We are a group of biking fanatics that love to ride, and we think we should give something back to our sport.
Hardcore Bikes has carried Ibis bikes since late 2008 so we have been a dealer for over a decade. Despite that we have never made a visit to the home of such a great brand and a great partner. On April 23 that oversight was remedied when myself, and a bunch of other Canadian dealers, travelled to Santa Cruz California to visit Ibis Cycles HQ to see the All-New Ripley 4.
The occasion was the launch of Ibis’ new Ripley 4 carbon mountain bike. Ibis are one of the original mountain bike brands founded in 1981 by Scot Nicol. Ibis became known for titanium and steel bikes including the innovative BowTi softtail. Nicol sold the company in 2000 to an investment group who managed to run Ibis into the ground within 20 months. Nicol partnered with some other industry veterans including Hans Heim, Tom Morgan and Roxy Lo to re-launch the brand in 2005. Their first bike, the carbon monocoque Mojo full-suspension was not only ahead of its time but a sign of the direction the new company intended to take.
Fast forward through many iterations and variations on that original Mojo design…which back then was a long-travel carbon design very much in keeping with today’s trend…and Ibis now has 4 full-suspension mountain bike models in the Mojo HD4, the Mojo 3, the Ripmo and, the topic of this article, the 4th generation Ripley. They also have an excellent hardtail mountain bike, the DV9, and a gravel bike called the Hakka MX but those are a topic for another day.
Day one of our trip consisted of a tour of Ibis HQ including the cool “museum” room with some of Ibis’ pre-carbon era models. We got to meet some of the crew, though it was a skeleton crew due to the fact most of the staff were helping with an earlier batch of visiting dealers. Our turn to try the new bike would come the next day but on this day we had a chance to do a proper 3 hour ride on the Ripmo; a model Ibis introduced to great reviews and sales in 2018. The Ripmo would have been better named the “Backorder” since they were almost impossible to get last year. Thankfully Ibis has caught up on orders and the long-travel 29er Ripmo is easier to get now.
Ibis staffer John was kind enough to guide us on some amazing trails which first involved climbing way more than my pathetic fitness probably could handle but the ride down was worth it. The Ripmo is so confidence inspiring; the six inches of travel, progressive long/low/slack/steep geometry and burly 29 inch rubber all combined to compensate for my rusty skills. The bike was stable and predictable on trails that went from dusty and smooth to “is there really a line there?” rock gardens. Of course with all of that new-school geometry, Fox Factory Suspension and wide grippy tires you expect the bike to descend well. What was more striking was how well it climbed and how well it dealt with tight switchbacks. The climbing is a testament to the steep seat angle and efficient DW Link suspension. The maneuverability around switchbacks was less expected as these slack long-travel 29ers are just physically longer bikes; there’s no getting around it. Yet I didn’t feel like I was struggling to get it around tight corners. Undoubtedly the 44 mm offset which is becoming standard on long-travel 29ers contributed to both the better turning and climbing.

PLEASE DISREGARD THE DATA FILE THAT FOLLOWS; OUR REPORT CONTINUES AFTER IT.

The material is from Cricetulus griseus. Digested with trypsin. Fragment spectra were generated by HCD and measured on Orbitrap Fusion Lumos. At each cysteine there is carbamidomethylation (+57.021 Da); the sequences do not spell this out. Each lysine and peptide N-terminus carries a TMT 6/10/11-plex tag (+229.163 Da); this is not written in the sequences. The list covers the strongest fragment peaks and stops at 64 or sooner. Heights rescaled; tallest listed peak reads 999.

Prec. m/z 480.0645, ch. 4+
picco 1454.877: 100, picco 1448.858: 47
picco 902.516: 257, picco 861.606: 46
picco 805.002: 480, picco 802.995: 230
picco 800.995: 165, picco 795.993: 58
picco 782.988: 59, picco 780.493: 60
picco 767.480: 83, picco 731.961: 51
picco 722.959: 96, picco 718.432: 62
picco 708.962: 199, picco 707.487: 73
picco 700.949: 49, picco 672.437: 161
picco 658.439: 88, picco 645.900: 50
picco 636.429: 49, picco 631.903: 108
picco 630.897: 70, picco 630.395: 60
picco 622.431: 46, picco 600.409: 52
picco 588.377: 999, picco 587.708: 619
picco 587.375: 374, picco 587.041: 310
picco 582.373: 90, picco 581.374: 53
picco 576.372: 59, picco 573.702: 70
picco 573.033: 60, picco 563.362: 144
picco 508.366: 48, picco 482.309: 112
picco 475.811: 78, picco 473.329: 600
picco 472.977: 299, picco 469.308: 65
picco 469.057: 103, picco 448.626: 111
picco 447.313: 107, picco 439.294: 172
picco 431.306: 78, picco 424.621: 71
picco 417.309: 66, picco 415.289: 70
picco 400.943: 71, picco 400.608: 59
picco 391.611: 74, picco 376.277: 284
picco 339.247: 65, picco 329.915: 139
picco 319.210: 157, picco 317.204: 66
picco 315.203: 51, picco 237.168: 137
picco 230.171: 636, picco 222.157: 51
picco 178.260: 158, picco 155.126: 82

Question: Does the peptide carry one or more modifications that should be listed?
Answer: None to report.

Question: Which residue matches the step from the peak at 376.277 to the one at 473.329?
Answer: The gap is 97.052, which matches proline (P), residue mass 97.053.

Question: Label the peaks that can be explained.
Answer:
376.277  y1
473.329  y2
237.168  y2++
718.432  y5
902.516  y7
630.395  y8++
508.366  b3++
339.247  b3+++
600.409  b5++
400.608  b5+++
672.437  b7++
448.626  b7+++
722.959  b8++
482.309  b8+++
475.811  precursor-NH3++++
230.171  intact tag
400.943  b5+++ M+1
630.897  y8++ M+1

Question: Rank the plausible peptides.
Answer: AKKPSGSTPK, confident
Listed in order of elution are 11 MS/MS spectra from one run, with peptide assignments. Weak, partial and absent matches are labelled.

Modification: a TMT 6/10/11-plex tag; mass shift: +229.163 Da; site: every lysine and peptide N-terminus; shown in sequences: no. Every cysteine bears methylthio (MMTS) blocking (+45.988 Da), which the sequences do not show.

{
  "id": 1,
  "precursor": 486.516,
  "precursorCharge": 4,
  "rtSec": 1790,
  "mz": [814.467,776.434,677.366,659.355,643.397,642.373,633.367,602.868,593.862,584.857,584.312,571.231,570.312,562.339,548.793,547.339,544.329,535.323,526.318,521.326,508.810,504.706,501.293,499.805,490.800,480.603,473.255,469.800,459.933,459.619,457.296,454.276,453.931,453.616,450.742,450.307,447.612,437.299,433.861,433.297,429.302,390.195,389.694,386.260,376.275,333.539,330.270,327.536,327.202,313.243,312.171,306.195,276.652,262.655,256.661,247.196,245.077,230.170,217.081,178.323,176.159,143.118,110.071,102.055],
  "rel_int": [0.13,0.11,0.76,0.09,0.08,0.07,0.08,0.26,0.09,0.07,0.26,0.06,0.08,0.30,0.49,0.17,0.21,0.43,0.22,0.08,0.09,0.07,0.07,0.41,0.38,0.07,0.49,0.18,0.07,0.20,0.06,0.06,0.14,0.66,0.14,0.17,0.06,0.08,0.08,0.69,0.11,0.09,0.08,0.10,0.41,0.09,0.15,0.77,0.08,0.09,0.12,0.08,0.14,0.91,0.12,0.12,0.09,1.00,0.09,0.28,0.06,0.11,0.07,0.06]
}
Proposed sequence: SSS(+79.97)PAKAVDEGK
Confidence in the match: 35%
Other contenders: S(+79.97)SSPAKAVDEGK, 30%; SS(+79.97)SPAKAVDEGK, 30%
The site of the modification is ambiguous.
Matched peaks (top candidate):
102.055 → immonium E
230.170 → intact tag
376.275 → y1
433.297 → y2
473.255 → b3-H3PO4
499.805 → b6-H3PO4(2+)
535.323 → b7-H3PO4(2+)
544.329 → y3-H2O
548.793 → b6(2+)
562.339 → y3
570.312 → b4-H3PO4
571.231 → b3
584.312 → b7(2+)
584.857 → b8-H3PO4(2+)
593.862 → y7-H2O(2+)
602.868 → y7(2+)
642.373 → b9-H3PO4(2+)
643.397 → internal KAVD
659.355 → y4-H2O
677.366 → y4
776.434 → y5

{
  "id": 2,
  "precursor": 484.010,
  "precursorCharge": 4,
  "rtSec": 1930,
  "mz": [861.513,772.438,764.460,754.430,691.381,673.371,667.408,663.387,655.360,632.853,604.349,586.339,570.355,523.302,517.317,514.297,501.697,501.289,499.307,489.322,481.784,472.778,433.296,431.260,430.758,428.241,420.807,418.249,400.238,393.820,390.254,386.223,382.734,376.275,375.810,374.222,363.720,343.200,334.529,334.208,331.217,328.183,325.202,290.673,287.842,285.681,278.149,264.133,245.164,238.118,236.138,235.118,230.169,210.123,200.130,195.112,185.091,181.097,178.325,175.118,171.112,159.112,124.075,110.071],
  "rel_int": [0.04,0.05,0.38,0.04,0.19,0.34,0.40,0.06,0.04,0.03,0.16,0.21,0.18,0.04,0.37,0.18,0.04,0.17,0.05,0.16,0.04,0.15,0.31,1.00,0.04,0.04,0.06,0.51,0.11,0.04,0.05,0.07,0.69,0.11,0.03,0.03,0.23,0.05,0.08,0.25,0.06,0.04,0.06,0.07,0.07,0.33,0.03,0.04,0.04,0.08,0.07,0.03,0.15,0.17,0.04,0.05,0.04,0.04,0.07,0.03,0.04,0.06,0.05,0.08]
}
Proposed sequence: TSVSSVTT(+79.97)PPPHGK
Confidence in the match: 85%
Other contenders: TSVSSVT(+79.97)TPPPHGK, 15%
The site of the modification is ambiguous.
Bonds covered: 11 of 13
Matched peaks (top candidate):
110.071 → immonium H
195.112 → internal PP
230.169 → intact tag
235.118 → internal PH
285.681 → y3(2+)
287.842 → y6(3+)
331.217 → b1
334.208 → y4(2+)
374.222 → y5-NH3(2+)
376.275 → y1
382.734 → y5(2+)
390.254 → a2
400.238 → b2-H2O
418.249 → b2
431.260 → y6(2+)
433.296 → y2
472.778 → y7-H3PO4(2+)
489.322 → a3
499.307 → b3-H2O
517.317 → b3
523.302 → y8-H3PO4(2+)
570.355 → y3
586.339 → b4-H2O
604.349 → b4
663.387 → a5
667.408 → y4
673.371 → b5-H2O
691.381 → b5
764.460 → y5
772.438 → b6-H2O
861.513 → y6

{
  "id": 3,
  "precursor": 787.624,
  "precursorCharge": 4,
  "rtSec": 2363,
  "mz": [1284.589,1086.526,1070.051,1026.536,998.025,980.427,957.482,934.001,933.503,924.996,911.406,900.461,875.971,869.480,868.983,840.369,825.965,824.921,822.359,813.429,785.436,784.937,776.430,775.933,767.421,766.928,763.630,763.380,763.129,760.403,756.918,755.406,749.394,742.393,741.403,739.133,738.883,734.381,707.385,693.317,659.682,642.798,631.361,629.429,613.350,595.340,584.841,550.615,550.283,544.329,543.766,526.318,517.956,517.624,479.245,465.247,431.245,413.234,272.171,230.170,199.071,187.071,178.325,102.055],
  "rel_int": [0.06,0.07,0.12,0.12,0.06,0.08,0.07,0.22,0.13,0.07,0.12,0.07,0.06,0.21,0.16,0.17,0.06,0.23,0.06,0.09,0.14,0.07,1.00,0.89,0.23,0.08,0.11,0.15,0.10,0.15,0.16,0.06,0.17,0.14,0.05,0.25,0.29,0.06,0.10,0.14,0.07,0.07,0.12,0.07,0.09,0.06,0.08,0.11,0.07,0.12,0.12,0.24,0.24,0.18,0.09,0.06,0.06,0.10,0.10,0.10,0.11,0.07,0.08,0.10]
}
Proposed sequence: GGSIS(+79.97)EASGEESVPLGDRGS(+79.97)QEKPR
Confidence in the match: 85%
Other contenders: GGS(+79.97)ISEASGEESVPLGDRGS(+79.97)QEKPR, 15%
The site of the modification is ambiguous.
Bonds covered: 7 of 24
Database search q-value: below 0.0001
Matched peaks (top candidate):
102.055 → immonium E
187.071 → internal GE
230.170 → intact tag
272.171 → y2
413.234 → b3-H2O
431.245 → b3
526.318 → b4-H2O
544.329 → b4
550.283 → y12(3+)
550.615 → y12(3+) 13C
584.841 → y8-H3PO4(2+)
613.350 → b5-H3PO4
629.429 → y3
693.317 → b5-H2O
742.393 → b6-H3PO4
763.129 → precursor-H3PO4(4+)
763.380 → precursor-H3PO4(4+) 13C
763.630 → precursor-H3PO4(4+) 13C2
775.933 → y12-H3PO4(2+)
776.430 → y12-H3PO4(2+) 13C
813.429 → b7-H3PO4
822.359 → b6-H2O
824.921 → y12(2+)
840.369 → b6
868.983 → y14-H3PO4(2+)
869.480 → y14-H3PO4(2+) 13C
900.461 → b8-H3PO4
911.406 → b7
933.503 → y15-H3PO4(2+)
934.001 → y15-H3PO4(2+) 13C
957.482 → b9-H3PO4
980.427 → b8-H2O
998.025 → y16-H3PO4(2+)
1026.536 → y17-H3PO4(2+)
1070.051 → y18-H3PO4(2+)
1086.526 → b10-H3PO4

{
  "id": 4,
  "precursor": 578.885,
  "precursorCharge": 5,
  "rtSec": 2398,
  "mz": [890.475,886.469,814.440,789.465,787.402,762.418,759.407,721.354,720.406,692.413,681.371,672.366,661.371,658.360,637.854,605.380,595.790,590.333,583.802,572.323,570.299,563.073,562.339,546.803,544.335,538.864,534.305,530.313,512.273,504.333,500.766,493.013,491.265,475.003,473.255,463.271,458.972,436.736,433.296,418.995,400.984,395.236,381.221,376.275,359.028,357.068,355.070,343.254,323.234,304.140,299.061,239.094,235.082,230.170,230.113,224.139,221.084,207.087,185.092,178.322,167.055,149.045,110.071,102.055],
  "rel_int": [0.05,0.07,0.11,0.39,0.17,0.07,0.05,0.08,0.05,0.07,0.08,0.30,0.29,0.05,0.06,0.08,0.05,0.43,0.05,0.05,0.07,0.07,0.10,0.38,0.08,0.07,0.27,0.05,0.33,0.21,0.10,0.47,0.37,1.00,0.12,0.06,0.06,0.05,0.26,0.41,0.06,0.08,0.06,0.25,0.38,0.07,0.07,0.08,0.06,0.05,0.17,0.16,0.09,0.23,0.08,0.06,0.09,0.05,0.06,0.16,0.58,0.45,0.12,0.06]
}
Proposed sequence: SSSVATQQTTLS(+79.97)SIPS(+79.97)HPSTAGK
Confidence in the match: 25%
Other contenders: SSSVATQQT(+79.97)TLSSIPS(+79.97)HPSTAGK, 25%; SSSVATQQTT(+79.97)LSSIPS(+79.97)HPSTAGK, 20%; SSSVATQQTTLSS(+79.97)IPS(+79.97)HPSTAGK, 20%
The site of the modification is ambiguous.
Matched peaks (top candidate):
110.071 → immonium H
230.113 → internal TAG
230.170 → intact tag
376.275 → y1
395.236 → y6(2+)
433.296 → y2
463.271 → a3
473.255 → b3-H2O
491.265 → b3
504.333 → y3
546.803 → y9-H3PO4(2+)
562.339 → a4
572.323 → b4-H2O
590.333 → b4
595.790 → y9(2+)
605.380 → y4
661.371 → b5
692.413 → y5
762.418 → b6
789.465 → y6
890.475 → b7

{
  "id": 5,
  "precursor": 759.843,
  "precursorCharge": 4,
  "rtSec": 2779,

Riding the Ripmo and then the next day trying the new Ripley 4 allowed us to compare and contrast what are in may ways quite similar bikes. The Ripley 4 being substantially lighter and with less travel but otherwise is a “mini Ripmo.”
Day 2 saw us getting up early, hitting the coffee probably a bit too hard and then driving up one of the twistiest roads I’ve ever been on. The Ripley launch was at a rustic resort in the hills above Santa Cruz that is rumoured to have hosted secret peace negotiations between Israelis and Palestinians in the 1970’s. After a great breakfast (thanks Ibis!) we had a tech presentation on the new bike. In a nutshell here is how the new Ripley compares to the LS version it is replacing: